What Is Instrument Calibration and What Does It Do?
Instrument calibration is one of the primary processes used to maintain instrument accuracy. Calibration is the process of configuring an instrument to provide a result for a sample within an acceptable range. Eliminating or minimizing factors that cause inaccurate measurements is a fundamental aspect of instrumentation design.
Although the exact procedure may vary from product to product, the calibration process generally involves using the instrument to test samples of one or more known values called “calibrators.” The results are used to establish a relationship between the measurement technique used by the instrument and the known values. The process in essence “teaches” the instrument to produce results that are more accurate than those that would occur otherwise. The instrument can then provide more accurate results when samples of unknown values are tested in the normal usage of the product.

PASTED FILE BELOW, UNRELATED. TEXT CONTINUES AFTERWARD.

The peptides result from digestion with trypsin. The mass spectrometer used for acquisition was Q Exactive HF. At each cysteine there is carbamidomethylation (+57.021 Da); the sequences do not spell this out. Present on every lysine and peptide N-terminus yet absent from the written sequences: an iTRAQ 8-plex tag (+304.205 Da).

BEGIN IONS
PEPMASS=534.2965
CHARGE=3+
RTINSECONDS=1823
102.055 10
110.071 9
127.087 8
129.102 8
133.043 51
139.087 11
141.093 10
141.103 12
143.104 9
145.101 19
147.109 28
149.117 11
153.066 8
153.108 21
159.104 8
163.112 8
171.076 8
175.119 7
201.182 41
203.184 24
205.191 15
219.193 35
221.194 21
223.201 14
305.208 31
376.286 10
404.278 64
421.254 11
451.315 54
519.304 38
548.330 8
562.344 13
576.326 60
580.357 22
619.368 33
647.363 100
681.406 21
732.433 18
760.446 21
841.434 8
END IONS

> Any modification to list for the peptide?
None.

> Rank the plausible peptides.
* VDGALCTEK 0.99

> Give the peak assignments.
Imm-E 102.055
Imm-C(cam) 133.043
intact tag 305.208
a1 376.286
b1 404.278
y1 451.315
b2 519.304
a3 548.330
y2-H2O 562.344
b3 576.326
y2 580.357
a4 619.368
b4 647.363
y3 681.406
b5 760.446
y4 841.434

Calibrations are performed using only a few calibrators to establish the correlation at specific points within the instrument’s operating range. While it might be desirable to use a large number of calibrators to establish the calibration relationship, or “curve”, the time and labor associated with preparing and testing a large number of calibrators might outweigh the resulting level of performance. From a practical standpoint, a tradeoff must be made between the desired level of product performance and the effort associated with accomplishing the calibration. The instrument will provide the best performance when the intermediate points provided in the manufacturer’s performance specifications are used for calibration; the specified process essentially eliminates, or “zeroes out”, the inherent instrument error at these points.